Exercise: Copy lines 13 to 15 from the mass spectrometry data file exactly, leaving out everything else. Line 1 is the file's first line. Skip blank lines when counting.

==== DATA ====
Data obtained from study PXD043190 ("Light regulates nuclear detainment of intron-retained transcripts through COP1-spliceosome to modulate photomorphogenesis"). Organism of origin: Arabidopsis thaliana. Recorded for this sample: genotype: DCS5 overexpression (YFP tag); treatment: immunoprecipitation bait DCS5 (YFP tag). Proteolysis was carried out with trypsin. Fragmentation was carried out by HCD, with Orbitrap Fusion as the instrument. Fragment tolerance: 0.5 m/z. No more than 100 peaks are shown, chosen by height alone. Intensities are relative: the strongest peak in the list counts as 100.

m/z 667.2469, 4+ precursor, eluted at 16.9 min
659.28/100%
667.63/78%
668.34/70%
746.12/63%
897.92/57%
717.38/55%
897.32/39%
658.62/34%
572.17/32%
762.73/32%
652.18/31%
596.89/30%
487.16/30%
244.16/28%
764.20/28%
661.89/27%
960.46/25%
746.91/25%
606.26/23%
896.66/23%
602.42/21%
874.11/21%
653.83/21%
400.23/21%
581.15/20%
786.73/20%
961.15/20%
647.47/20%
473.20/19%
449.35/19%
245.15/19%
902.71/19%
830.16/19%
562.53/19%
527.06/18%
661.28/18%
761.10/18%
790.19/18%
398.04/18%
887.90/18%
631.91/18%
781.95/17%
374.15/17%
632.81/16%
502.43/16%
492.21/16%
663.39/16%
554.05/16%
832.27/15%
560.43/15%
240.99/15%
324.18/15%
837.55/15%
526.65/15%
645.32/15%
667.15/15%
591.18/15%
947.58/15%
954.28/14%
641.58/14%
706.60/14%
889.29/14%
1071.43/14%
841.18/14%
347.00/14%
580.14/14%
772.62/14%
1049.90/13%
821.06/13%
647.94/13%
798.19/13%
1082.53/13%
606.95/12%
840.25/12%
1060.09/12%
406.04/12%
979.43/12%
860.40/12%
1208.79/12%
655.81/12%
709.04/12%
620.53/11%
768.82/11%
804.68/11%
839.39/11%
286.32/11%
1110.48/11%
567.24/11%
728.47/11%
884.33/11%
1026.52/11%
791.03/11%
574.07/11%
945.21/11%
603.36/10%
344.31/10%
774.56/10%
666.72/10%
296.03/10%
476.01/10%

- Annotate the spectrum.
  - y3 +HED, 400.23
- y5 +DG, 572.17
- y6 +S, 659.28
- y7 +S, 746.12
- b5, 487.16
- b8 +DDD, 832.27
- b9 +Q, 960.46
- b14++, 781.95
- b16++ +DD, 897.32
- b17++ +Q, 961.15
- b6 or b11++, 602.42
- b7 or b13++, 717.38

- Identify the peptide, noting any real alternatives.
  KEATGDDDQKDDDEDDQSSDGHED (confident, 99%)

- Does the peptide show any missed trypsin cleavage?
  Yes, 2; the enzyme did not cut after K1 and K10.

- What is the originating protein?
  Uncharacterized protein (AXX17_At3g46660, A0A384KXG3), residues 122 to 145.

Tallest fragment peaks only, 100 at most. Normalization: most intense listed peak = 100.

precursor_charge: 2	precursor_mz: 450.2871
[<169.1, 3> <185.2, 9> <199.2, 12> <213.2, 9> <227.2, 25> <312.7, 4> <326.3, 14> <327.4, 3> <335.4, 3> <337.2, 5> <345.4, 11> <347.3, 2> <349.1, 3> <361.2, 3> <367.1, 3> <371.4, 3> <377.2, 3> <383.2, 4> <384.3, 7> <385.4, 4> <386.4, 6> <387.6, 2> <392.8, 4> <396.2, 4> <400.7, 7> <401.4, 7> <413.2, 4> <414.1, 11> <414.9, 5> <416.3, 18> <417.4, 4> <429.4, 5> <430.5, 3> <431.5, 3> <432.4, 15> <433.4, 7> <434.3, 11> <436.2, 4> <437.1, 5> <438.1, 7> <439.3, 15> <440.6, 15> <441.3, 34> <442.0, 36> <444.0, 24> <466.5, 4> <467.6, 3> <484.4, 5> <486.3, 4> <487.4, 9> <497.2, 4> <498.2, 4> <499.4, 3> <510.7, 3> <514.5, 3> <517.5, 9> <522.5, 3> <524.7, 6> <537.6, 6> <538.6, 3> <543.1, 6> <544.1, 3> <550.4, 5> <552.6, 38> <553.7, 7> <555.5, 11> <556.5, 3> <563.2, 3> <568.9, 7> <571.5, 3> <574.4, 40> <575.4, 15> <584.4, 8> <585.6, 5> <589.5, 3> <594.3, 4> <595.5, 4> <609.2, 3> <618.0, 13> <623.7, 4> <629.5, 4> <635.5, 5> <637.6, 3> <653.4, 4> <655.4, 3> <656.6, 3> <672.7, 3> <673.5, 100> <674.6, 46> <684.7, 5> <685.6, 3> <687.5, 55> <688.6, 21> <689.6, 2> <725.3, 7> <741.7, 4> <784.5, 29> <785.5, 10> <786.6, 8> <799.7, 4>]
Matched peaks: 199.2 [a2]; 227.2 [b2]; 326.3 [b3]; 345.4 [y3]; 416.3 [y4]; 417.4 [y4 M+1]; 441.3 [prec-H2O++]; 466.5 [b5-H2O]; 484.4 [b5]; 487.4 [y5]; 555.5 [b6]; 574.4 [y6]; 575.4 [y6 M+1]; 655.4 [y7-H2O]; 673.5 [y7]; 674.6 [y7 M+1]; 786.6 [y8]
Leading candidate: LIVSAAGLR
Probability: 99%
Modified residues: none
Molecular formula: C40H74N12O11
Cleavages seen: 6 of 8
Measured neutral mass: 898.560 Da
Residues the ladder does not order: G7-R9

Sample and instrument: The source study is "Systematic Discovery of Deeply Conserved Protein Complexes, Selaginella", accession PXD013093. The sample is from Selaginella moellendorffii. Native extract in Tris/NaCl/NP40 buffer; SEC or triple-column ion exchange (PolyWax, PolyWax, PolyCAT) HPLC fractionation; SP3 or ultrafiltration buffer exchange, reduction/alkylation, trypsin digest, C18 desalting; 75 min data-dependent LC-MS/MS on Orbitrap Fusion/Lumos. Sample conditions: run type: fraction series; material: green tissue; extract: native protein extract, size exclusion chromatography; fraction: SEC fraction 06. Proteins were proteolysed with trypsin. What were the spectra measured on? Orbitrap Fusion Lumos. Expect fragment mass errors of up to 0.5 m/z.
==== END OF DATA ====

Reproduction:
652.18/31%
596.89/30%
487.16/30%